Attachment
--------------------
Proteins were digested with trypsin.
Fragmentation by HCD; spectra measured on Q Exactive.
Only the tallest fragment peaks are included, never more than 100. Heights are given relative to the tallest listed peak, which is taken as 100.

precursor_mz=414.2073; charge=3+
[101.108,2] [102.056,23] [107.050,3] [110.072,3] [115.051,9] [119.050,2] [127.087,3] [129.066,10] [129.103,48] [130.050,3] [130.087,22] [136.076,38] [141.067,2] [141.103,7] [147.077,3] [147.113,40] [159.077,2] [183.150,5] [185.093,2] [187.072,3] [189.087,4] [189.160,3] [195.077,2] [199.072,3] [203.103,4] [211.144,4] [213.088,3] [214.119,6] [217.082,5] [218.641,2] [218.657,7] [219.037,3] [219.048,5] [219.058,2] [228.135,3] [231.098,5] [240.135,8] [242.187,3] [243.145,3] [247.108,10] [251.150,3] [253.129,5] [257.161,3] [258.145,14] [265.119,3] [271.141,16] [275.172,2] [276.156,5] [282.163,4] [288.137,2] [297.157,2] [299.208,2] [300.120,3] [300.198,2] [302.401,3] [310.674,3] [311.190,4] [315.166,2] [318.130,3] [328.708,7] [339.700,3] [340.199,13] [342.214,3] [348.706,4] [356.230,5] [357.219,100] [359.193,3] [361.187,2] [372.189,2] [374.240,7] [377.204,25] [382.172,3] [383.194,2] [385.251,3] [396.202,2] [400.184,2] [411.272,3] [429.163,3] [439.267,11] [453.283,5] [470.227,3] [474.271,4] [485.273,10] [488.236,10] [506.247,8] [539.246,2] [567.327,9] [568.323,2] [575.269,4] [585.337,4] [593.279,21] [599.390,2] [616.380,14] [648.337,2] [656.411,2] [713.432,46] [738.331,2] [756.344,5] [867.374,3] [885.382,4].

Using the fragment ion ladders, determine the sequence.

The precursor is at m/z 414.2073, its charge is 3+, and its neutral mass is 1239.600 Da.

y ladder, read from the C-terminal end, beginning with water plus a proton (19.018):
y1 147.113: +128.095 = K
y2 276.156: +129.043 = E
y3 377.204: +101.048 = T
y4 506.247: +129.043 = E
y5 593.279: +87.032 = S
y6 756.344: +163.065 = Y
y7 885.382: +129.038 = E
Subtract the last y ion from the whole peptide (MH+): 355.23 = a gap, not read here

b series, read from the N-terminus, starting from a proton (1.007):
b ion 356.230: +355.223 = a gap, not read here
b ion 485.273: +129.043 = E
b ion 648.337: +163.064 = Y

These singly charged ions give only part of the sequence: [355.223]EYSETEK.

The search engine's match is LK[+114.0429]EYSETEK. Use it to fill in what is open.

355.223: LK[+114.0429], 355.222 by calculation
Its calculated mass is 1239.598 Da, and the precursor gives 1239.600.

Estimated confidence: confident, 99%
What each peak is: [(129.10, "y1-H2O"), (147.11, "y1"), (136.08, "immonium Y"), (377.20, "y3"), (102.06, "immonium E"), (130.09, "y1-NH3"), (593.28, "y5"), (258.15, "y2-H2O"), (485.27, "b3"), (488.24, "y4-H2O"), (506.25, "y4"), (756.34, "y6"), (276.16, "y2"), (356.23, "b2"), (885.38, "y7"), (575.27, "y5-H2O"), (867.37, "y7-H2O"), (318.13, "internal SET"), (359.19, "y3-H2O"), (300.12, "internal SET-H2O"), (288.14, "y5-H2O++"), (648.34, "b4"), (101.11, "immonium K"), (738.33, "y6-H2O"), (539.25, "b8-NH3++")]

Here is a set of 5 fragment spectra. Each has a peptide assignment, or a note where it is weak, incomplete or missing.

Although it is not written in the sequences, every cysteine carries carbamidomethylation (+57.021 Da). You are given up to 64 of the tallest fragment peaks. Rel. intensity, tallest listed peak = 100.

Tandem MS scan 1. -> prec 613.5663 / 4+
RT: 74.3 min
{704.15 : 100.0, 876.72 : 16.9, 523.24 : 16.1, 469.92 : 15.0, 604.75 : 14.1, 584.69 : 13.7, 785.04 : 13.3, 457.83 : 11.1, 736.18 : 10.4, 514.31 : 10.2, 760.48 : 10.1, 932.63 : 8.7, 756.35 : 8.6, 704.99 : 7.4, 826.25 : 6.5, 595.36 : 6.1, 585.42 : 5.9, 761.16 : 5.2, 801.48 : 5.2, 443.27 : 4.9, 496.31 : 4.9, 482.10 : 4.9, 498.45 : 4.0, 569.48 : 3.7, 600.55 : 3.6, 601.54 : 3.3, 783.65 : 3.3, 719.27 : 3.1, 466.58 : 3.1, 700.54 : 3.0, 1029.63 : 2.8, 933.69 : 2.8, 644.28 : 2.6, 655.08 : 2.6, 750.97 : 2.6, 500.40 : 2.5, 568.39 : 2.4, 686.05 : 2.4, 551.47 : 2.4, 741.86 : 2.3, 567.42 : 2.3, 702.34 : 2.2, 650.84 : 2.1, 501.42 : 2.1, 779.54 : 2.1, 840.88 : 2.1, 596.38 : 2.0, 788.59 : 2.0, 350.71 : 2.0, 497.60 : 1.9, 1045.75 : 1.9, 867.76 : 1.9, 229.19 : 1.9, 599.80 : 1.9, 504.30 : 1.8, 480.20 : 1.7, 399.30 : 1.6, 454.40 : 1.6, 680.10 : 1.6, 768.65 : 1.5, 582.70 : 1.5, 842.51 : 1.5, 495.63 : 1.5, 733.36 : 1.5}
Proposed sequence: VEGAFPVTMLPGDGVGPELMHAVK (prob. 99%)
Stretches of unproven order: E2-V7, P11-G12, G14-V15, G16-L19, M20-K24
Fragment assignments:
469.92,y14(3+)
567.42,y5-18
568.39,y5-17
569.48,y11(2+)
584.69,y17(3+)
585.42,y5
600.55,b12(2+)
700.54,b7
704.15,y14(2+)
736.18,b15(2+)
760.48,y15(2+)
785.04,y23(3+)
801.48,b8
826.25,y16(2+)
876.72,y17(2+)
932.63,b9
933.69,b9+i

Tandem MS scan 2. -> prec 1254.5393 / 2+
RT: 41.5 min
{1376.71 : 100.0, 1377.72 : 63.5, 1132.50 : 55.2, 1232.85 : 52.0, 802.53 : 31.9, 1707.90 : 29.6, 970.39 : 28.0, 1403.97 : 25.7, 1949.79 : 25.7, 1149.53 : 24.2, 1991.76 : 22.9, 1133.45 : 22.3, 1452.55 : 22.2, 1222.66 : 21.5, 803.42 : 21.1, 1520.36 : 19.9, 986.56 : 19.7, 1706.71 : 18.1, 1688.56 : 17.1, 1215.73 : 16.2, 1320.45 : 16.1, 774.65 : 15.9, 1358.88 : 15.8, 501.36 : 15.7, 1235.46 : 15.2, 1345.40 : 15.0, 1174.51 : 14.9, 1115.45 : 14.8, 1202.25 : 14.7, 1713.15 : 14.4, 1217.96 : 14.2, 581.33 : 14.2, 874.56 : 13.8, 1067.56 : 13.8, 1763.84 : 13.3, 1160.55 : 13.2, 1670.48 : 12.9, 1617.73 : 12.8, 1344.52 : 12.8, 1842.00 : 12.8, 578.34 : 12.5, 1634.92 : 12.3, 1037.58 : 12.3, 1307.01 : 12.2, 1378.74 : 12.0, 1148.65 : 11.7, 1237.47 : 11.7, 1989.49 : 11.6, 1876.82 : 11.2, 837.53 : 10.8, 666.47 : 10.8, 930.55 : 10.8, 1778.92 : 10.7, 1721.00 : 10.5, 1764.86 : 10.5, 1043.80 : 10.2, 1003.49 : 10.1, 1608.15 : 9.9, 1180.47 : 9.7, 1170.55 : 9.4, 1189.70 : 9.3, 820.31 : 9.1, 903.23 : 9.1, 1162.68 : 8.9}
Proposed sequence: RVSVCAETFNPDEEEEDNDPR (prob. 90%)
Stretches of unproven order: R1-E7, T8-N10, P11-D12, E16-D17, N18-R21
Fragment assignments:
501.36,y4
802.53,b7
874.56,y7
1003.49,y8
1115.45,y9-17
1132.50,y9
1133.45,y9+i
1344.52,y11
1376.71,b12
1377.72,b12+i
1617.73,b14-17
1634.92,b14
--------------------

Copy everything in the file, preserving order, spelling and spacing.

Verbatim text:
Proteins were digested with trypsin.
Fragmentation by HCD; spectra measured on Q Exactive.
Only the tallest fragment peaks are included, never more than 100. Heights are given relative to the tallest listed peak, which is taken as 100.

precursor_mz=414.2073; charge=3+
[101.108,2] [102.056,23] [107.050,3] [110.072,3] [115.051,9] [119.050,2] [127.087,3] [129.066,10] [129.103,48] [130.050,3] [130.087,22] [136.076,38] [141.067,2] [141.103,7] [147.077,3] [147.113,40] [159.077,2] [183.150,5] [185.093,2] [187.072,3] [189.087,4] [189.160,3] [195.077,2] [199.072,3] [203.103,4] [211.144,4] [213.088,3] [214.119,6] [217.082,5] [218.641,2] [218.657,7] [219.037,3] [219.048,5] [219.058,2] [228.135,3] [231.098,5] [240.135,8] [242.187,3] [243.145,3] [247.108,10] [251.150,3] [253.129,5] [257.161,3] [258.145,14] [265.119,3] [271.141,16] [275.172,2] [276.156,5] [282.163,4] [288.137,2] [297.157,2] [299.208,2] [300.120,3] [300.198,2] [302.401,3] [310.674,3] [311.190,4] [315.166,2] [318.130,3] [328.708,7] [339.700,3] [340.199,13] [342.214,3] [348.706,4] [356.230,5] [357.219,100] [359.193,3] [361.187,2] [372.189,2] [374.240,7] [377.204,25] [382.172,3] [383.194,2] [385.251,3] [396.202,2] [400.184,2] [411.272,3] [429.163,3] [439.267,11] [453.283,5] [470.227,3] [474.271,4] [485.273,10] [488.236,10] [506.247,8] [539.246,2] [567.327,9] [568.323,2] [575.269,4] [585.337,4] [593.279,21] [599.390,2] [616.380,14] [648.337,2] [656.411,2] [713.432,46] [738.331,2] [756.344,5] [867.374,3] [885.382,4].

Using the fragment ion ladders, determine the sequence.

The precursor is at m/z 414.2073, its charge is 3+, and its neutral mass is 1239.600 Da.

y ladder, read from the C-terminal end, beginning with water plus a proton (19.018):
y1 147.113: +128.095 = K
y2 276.156: +129.043 = E
y3 377.204: +101.048 = T
y4 506.247: +129.043 = E
y5 593.279: +87.032 = S
y6 756.344: +163.065 = Y
y7 885.382: +129.038 = E
Subtract the last y ion from the whole peptide (MH+): 355.23 = a gap, not read here

b series, read from the N-terminus, starting from a proton (1.007):
b ion 356.230: +355.223 = a gap, not read here
b ion 485.273: +129.043 = E
b ion 648.337: +163.064 = Y

These singly charged ions give only part of the sequence: [355.223]EYSETEK.

The search engine's match is LK[+114.0429]EYSETEK. Use it to fill in what is open.

355.223: LK[+114.0429], 355.222 by calculation
Its calculated mass is 1239.598 Da, and the precursor gives 1239.600.

Estimated confidence: confident, 99%
What each peak is: [(129.10, "y1-H2O"), (147.11, "y1"), (136.08, "immonium Y"), (377.20, "y3"), (102.06, "immonium E"), (130.09, "y1-NH3"), (593.28, "y5"), (258.15, "y2-H2O"), (485.27, "b3"), (488.24, "y4-H2O"), (506.25, "y4"), (756.34, "y6"), (276.16, "y2"), (356.23, "b2"), (885.38, "y7"), (575.27, "y5-H2O"), (867.37, "y7-H2O"), (318.13, "internal SET"), (359.19, "y3-H2O"), (300.12, "internal SET-H2O"), (288.14, "y5-H2O++"), (648.34, "b4"), (101.11, "immonium K"), (738.33, "y6-H2O"), (539.25, "b8-NH3++")]

Here is a set of 5 fragment spectra. Each has a peptide assignment, or a note where it is weak, incomplete or missing.

Although it is not written in the sequences, every cysteine carries carbamidomethylation (+57.021 Da). You are given up to 64 of the tallest fragment peaks. Rel. intensity, tallest listed peak = 100.

Tandem MS scan 1. -> prec 613.5663 / 4+
RT: 74.3 min
{704.15 : 100.0, 876.72 : 16.9, 523.24 : 16.1, 469.92 : 15.0, 604.75 : 14.1, 584.69 : 13.7, 785.04 : 13.3, 457.83 : 11.1, 736.18 : 10.4, 514.31 : 10.2, 760.48 : 10.1, 932.63 : 8.7, 756.35 : 8.6, 704.99 : 7.4, 826.25 : 6.5, 595.36 : 6.1, 585.42 : 5.9, 761.16 : 5.2, 801.48 : 5.2, 443.27 : 4.9, 496.31 : 4.9, 482.10 : 4.9, 498.45 : 4.0, 569.48 : 3.7, 600.55 : 3.6, 601.54 : 3.3, 783.65 : 3.3, 719.27 : 3.1, 466.58 : 3.1, 700.54 : 3.0, 1029.63 : 2.8, 933.69 : 2.8, 644.28 : 2.6, 655.08 : 2.6, 750.97 : 2.6, 500.40 : 2.5, 568.39 : 2.4, 686.05 : 2.4, 551.47 : 2.4, 741.86 : 2.3, 567.42 : 2.3, 702.34 : 2.2, 650.84 : 2.1, 501.42 : 2.1, 779.54 : 2.1, 840.88 : 2.1, 596.38 : 2.0, 788.59 : 2.0, 350.71 : 2.0, 497.60 : 1.9, 1045.75 : 1.9, 867.76 : 1.9, 229.19 : 1.9, 599.80 : 1.9, 504.30 : 1.8, 480.20 : 1.7, 399.30 : 1.6, 454.40 : 1.6, 680.10 : 1.6, 768.65 : 1.5, 582.70 : 1.5, 842.51 : 1.5, 495.63 : 1.5, 733.36 : 1.5}
Proposed sequence: VEGAFPVTMLPGDGVGPELMHAVK (prob. 99%)
Stretches of unproven order: E2-V7, P11-G12, G14-V15, G16-L19, M20-K24
Fragment assignments:
469.92,y14(3+)
567.42,y5-18
568.39,y5-17
569.48,y11(2+)
584.69,y17(3+)
585.42,y5
600.55,b12(2+)
700.54,b7
704.15,y14(2+)
736.18,b15(2+)
760.48,y15(2+)
785.04,y23(3+)
801.48,b8
826.25,y16(2+)
876.72,y17(2+)
932.63,b9
933.69,b9+i

Tandem MS scan 2. -> prec 1254.5393 / 2+
RT: 41.5 min
{1376.71 : 100.0, 1377.72 : 63.5, 1132.50 : 55.2, 1232.85 : 52.0, 802.53 : 31.9, 1707.90 : 29.6, 970.39 : 28.0, 1403.97 : 25.7, 1949.79 : 25.7, 1149.53 : 24.2, 1991.76 : 22.9, 1133.45 : 22.3, 1452.55 : 22.2, 1222.66 : 21.5, 803.42 : 21.1, 1520.36 : 19.9, 986.56 : 19.7, 1706.71 : 18.1, 1688.56 : 17.1, 1215.73 : 16.2, 1320.45 : 16.1, 774.65 : 15.9, 1358.88 : 15.8, 501.36 : 15.7, 1235.46 : 15.2, 1345.40 : 15.0, 1174.51 : 14.9, 1115.45 : 14.8, 1202.25 : 14.7, 1713.15 : 14.4, 1217.96 : 14.2, 581.33 : 14.2, 874.56 : 13.8, 1067.56 : 13.8, 1763.84 : 13.3, 1160.55 : 13.2, 1670.48 : 12.9, 1617.73 : 12.8, 1344.52 : 12.8, 1842.00 : 12.8, 578.34 : 12.5, 1634.92 : 12.3, 1037.58 : 12.3, 1307.01 : 12.2, 1378.74 : 12.0, 1148.65 : 11.7, 1237.47 : 11.7, 1989.49 : 11.6, 1876.82 : 11.2, 837.53 : 10.8, 666.47 : 10.8, 930.55 : 10.8, 1778.92 : 10.7, 1721.00 : 10.5, 1764.86 : 10.5, 1043.80 : 10.2, 1003.49 : 10.1, 1608.15 : 9.9, 1180.47 : 9.7, 1170.55 : 9.4, 1189.70 : 9.3, 820.31 : 9.1, 903.23 : 9.1, 1162.68 : 8.9}
Proposed sequence: RVSVCAETFNPDEEEEDNDPR (prob. 90%)
Stretches of unproven order: R1-E7, T8-N10, P11-D12, E16-D17, N18-R21
Fragment assignments:
501.36,y4
802.53,b7
874.56,y7
1003.49,y8
1115.45,y9-17
1132.50,y9
1133.45,y9+i
1344.52,y11
1376.71,b12
1377.72,b12+i
1617.73,b14-17
1634.92,b14